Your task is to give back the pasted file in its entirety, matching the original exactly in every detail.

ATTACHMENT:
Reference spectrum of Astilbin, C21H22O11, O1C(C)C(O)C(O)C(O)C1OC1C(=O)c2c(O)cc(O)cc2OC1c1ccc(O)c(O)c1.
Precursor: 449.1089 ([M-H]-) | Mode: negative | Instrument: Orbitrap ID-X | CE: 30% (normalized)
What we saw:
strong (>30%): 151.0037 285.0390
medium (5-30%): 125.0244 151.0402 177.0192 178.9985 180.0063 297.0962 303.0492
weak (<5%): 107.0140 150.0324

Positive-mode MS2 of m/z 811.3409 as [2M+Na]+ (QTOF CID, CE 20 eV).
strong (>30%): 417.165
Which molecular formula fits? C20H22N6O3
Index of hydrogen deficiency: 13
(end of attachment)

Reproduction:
Reference spectrum of Astilbin, C21H22O11, O1C(C)C(O)C(O)C(O)C1OC1C(=O)c2c(O)cc(O)cc2OC1c1ccc(O)c(O)c1.
Precursor: 449.1089 ([M-H]-) | Mode: negative | Instrument: Orbitrap ID-X | CE: 30% (normalized)
What we saw:
strong (>30%): 151.0037 285.0390
medium (5-30%): 125.0244 151.0402 177.0192 178.9985 180.0063 297.0962 303.0492
weak (<5%): 107.0140 150.0324

Positive-mode MS2 of m/z 811.3409 as [2M+Na]+ (QTOF CID, CE 20 eV).
strong (>30%): 417.165
Which molecular formula fits? C20H22N6O3
Index of hydrogen deficiency: 13